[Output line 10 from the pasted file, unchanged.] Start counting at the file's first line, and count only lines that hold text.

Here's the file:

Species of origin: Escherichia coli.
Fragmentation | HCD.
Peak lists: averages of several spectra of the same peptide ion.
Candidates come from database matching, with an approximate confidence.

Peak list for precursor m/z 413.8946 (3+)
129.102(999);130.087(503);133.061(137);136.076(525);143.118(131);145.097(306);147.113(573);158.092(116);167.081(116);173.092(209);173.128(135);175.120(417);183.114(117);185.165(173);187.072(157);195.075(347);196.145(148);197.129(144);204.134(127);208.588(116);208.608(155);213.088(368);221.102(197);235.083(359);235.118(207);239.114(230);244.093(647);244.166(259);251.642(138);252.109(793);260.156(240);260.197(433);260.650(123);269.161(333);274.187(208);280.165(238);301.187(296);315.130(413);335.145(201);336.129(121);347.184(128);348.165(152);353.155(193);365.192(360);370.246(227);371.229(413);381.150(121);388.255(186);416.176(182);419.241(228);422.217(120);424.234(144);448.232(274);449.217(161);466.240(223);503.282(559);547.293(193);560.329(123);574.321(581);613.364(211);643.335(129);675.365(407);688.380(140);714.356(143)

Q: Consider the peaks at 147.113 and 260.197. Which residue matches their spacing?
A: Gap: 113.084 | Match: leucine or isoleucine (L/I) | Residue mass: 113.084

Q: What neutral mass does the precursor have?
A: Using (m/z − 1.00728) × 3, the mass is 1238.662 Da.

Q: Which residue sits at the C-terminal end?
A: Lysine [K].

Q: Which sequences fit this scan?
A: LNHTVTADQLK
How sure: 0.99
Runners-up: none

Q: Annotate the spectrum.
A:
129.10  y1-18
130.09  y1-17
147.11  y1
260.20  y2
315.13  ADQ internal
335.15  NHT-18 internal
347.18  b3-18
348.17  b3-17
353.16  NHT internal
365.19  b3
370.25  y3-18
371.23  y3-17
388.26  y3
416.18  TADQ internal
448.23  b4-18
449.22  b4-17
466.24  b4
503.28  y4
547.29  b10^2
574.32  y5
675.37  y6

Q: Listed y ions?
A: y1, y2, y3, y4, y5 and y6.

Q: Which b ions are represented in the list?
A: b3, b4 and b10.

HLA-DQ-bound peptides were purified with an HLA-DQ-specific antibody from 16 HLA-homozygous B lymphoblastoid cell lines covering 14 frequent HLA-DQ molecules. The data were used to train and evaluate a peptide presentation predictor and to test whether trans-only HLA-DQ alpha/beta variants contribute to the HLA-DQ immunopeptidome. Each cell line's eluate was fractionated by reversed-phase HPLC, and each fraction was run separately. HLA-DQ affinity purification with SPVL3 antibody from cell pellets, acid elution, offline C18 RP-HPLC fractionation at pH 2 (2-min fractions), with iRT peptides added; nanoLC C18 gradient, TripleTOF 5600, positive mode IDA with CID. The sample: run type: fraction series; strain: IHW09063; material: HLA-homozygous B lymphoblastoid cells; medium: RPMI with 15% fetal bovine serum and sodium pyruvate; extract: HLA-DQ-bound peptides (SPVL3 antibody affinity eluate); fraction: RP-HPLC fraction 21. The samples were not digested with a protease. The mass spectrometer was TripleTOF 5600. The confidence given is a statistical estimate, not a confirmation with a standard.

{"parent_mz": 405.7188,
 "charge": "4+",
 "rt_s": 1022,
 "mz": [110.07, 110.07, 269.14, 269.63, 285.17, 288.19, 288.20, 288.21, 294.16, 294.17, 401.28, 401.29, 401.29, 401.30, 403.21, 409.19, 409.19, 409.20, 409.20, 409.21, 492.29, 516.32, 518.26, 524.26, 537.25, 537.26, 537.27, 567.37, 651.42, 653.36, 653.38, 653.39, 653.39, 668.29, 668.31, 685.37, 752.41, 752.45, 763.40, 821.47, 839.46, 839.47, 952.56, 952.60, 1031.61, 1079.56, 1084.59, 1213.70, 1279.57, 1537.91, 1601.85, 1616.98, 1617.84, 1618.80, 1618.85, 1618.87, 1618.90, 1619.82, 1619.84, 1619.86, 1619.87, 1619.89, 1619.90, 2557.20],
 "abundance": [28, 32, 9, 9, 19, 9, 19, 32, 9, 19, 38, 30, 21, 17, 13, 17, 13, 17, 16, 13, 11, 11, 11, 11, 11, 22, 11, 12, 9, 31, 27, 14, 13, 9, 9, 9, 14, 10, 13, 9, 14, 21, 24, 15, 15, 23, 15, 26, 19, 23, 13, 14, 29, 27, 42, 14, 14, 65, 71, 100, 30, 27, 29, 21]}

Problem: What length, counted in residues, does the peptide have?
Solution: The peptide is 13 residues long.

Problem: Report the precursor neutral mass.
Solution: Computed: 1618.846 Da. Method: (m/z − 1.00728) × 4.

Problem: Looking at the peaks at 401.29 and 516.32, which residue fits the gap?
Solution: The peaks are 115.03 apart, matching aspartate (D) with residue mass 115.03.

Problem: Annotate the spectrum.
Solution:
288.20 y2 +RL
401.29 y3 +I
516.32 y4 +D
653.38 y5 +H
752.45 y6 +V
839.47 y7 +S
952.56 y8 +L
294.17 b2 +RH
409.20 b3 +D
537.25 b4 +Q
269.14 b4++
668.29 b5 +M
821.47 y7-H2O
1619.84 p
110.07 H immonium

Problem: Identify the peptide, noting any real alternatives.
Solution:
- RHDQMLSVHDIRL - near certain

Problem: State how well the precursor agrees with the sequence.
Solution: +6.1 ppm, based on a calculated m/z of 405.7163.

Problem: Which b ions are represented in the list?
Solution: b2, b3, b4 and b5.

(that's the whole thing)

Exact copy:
A: Using (m/z − 1.00728) × 3, the mass is 1238.662 Da.